Last week, U.S. Secretary of the Interior Ryan Zinke spent time visiting our region in Alaska’s Arctic. Throughout his trip, Zinke remarked about the potential of our state, the central role Alaska Natives must play in realizing that potential, and the need for government to “get out of the way” and allow local peoples to chart their own course. We couldn’t agree more. Alaska Natives have become disheartened by pledges of consultation only to read about decisions affecting our region in national newspapers; statements advocating for economic opportunity in the Arctic while closing our region with the stroke of a pen; and agendas driven by the effects of climate change in the Arctic without regard for the people most affected by them. We’ve grown weary of presidents, environmentalists and special interest groups doing things “for us.” In reality, their actions are often self-serving of their agendas and we are nothing more than a prop in their campaign. As Secretary Zinke pointed out, it is the people of Alaska and the Arctic that are the real resource, not the polar bears that fund global environmental campaigns or the massive resource potential of our lands and waters. We are worth protecting, and we appreciate the actions by the Secretary to finally give us a seat at the table. After all, it is our table. We also appreciate Secretary Zinke taking the time to listen to us about the needs of our people. What we need is balance, consultation, jobs, a stable economy and a healthy environment. Most of all, we need and deserve the ability to drive policies and activities in our region instead of outside interest groups and policy makers in Washington, D.C., driving it for us. Voice of the Arctic Iñupiat, or VOICE, was established to advocate for increased collaboration on activities in our region — like the National Petroleum Reserve-Alaska and the Arctic National Wildlife Refuge — reasonable regulations and mitigation measures, and maximum control over our subsistence way of life. Too often, groups have attempted to act “in our best interests” without recognizing we are fully capable. We can and do speak for ourselves on behalf of our people, region and future generations of Iñupiat. It is in our best interest to have a healthy environment and a healthy economy. We will not be victims of climate change but we will also not allow our people to return to the harsh way of life before the momentous discovery of Prudhoe Bay. The Iñupiat are an adaptive people. We are and will continue to evolve to our environment and the opportunities and challenges it brings. We want a sustainable future, and have always held that resource development and environmental protection can and do co-exist. After all, we’ve been orchestrating this balance since the discovery of oil in our backyard decades ago. We cannot afford to ignore the benefits that resource development provides us. From jobs, schools, local governments, infrastructure investments, Alaska Native businesses and scientific research to simple amenities such as running water and fuel for our whaling boats — we recognize that modern and innovative resource development literally powers our region. As one of his last actions in Alaska, Secretary Zinke spoke about the importance of collaboration and consultation with Alaska Natives, and signed Secretarial Order 3352 providing for clean and safe development of energy resources in Alaska and beyond, while at the same time avoiding regulatory burdens that unnecessarily prevent development, and constrain job growth and economic development. Thank you, Secretary Zinke, for your commitment to restoring trust among Alaska Natives and for taking concrete steps toward allowing decisions in our region to be driven by the local people. VOICE looks forward to working with you and the U.S. Department of Interior over the next four years to improve consultation, co-management and science-based action in the Arctic. ^ Sayers Tuzroyluk is the president of Voice of the Arctic Iñupiat, a 501(c)4 nonprofit organization established to provide direct input from the Iñupiat people in matters of Arctic policy. VOICE’s membership includes 20 of the 28 entities from across the North Slope including Tribal councils, municipal governments and Alaska Native corporations.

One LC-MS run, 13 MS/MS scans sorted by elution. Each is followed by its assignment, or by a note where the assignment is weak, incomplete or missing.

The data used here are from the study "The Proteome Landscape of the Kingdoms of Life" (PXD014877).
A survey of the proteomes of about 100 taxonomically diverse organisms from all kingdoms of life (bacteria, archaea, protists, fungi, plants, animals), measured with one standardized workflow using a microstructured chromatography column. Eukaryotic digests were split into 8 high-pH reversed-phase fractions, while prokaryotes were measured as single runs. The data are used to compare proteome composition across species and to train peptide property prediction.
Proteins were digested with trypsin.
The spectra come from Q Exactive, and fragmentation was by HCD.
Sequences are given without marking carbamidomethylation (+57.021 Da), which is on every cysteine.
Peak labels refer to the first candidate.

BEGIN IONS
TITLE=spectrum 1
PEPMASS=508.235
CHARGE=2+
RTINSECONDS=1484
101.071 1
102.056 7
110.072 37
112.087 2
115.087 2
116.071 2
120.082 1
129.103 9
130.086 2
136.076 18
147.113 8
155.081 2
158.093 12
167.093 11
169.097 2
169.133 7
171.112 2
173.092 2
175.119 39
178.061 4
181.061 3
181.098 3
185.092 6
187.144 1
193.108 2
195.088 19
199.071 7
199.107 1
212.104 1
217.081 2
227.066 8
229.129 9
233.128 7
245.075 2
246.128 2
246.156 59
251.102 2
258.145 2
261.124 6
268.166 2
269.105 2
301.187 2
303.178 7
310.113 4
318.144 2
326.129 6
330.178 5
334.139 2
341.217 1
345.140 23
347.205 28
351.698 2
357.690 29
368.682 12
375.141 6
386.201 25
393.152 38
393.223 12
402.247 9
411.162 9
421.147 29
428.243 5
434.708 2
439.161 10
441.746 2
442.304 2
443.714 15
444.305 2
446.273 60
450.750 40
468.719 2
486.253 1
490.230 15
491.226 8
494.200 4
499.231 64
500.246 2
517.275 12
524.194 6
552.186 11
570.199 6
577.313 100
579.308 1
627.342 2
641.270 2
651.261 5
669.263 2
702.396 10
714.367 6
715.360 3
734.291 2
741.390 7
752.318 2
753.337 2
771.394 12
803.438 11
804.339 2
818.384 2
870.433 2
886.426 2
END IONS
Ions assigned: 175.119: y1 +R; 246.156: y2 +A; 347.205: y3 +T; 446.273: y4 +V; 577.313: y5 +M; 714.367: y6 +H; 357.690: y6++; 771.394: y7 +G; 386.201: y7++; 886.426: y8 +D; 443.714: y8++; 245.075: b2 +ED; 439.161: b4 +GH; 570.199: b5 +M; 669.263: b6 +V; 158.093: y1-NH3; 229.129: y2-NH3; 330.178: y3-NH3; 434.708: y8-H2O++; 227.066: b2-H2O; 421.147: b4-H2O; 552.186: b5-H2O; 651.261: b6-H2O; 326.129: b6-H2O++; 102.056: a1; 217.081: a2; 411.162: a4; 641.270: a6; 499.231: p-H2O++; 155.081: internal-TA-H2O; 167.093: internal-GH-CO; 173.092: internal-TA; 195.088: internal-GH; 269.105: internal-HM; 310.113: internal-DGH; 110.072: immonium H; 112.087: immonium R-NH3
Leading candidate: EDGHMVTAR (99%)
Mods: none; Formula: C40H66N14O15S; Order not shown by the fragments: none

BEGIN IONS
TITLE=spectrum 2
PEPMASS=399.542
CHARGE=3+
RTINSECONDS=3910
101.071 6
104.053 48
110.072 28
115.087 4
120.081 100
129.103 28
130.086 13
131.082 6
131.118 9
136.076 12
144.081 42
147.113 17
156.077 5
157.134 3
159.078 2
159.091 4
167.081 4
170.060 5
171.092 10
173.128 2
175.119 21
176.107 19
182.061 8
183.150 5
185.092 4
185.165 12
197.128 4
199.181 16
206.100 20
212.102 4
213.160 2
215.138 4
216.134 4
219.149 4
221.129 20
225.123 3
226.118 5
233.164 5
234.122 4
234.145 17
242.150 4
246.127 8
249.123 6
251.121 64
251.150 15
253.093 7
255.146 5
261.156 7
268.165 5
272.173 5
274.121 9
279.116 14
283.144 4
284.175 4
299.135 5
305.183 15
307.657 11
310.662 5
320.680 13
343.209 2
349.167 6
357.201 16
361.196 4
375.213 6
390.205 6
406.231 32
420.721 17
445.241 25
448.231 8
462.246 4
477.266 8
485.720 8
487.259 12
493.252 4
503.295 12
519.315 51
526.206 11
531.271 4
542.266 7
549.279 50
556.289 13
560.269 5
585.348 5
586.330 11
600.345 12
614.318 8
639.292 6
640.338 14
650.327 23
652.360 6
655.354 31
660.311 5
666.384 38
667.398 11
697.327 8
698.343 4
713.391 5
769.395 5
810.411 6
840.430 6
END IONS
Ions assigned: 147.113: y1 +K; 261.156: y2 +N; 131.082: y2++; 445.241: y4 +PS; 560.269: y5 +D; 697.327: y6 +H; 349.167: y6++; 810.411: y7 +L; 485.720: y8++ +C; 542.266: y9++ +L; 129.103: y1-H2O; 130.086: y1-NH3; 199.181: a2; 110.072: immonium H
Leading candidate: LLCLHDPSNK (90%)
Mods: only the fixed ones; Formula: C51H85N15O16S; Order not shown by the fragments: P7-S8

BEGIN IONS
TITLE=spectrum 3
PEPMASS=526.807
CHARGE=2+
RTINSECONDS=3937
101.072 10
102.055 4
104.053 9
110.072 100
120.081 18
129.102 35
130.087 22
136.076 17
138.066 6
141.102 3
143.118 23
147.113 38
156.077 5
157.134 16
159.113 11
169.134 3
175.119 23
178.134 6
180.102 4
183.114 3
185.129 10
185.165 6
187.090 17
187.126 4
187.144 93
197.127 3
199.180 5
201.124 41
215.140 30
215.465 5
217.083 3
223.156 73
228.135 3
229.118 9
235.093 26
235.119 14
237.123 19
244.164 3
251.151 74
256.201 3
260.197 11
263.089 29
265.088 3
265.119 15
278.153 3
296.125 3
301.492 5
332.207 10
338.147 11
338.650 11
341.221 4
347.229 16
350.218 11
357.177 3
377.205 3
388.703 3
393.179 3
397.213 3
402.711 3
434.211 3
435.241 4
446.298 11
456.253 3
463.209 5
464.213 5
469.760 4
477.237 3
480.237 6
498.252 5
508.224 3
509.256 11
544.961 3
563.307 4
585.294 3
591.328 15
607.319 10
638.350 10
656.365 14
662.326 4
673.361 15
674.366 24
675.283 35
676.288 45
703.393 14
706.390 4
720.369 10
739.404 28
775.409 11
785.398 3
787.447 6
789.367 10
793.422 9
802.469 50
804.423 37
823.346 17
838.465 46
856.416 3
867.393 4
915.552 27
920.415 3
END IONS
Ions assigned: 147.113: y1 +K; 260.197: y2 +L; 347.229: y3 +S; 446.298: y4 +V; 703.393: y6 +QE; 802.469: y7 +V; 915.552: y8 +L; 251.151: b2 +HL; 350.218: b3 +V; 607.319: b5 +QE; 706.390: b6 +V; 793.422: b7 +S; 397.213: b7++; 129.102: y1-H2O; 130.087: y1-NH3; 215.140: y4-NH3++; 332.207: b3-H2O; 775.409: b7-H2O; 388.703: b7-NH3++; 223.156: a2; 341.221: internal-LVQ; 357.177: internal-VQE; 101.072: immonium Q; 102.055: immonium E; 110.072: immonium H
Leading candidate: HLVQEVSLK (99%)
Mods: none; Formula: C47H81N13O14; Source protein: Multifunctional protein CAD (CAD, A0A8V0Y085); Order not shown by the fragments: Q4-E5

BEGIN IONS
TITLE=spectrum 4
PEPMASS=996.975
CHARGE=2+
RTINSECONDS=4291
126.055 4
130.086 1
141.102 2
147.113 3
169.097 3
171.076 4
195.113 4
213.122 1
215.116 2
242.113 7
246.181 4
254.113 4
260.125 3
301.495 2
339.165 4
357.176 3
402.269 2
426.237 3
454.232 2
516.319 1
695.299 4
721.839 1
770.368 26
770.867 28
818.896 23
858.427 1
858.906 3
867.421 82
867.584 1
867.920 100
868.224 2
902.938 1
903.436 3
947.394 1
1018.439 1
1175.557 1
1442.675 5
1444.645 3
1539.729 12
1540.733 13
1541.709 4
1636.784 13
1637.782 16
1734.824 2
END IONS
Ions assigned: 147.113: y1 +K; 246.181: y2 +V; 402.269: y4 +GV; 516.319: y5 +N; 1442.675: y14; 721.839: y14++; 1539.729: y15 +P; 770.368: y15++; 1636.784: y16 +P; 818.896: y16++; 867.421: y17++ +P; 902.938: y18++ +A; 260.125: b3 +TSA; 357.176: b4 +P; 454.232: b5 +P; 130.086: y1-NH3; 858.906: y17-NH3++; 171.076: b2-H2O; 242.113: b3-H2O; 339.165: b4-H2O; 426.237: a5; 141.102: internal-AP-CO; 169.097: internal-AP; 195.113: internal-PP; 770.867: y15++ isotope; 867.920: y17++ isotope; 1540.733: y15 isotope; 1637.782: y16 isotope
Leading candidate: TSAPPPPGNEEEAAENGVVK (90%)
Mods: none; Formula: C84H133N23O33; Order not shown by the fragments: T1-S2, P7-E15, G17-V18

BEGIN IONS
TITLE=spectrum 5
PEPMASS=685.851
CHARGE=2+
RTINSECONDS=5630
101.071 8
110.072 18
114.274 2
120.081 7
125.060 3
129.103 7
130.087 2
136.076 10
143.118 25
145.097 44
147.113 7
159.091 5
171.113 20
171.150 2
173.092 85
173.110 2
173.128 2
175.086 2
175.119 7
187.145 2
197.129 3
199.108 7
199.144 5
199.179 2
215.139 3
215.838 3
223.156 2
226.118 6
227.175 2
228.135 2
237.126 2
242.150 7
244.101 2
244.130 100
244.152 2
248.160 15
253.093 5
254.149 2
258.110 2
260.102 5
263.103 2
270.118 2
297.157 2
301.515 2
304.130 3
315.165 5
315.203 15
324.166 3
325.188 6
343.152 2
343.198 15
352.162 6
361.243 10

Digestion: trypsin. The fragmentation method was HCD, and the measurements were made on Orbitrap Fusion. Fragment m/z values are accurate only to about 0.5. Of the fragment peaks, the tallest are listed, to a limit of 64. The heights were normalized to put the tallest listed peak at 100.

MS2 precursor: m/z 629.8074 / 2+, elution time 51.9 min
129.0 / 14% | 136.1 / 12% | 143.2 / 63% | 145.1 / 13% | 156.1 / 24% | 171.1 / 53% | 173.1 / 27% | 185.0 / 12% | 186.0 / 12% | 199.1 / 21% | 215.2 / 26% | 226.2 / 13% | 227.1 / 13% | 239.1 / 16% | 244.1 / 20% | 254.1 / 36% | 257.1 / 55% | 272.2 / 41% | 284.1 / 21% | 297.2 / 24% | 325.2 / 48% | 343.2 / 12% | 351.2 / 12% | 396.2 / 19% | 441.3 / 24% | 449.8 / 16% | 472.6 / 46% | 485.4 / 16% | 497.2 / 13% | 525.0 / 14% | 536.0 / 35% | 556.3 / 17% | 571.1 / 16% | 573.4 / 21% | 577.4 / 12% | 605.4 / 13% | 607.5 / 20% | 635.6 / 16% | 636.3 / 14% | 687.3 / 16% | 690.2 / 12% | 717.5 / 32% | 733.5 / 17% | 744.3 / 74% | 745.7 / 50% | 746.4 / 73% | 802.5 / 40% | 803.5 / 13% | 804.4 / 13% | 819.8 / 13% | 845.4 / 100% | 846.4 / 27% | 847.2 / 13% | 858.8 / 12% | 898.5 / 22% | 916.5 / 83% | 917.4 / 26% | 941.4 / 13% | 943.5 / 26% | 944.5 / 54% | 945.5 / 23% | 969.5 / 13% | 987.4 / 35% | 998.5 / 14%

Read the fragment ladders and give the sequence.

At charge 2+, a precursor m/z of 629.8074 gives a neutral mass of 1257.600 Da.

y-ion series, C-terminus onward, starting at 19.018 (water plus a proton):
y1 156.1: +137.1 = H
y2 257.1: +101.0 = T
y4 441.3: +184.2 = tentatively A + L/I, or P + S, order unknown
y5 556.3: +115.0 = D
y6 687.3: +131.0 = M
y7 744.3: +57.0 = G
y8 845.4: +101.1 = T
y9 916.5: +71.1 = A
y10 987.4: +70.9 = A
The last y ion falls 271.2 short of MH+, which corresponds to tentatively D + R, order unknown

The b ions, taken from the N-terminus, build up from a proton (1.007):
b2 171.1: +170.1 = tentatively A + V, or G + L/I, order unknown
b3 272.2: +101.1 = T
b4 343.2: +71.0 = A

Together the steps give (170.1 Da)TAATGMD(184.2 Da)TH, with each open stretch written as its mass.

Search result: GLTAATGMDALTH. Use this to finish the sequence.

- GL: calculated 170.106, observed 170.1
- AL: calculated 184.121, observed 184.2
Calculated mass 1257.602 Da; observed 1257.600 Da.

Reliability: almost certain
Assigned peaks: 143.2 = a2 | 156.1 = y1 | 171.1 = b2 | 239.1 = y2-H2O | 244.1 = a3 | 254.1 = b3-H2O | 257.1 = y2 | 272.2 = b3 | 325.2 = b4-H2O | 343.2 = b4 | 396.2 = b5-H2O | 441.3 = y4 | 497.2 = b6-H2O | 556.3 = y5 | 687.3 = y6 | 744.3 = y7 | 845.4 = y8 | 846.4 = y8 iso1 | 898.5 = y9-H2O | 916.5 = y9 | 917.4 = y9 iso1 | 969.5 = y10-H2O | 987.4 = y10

AJOC EDITORIAL: The right man for Alaska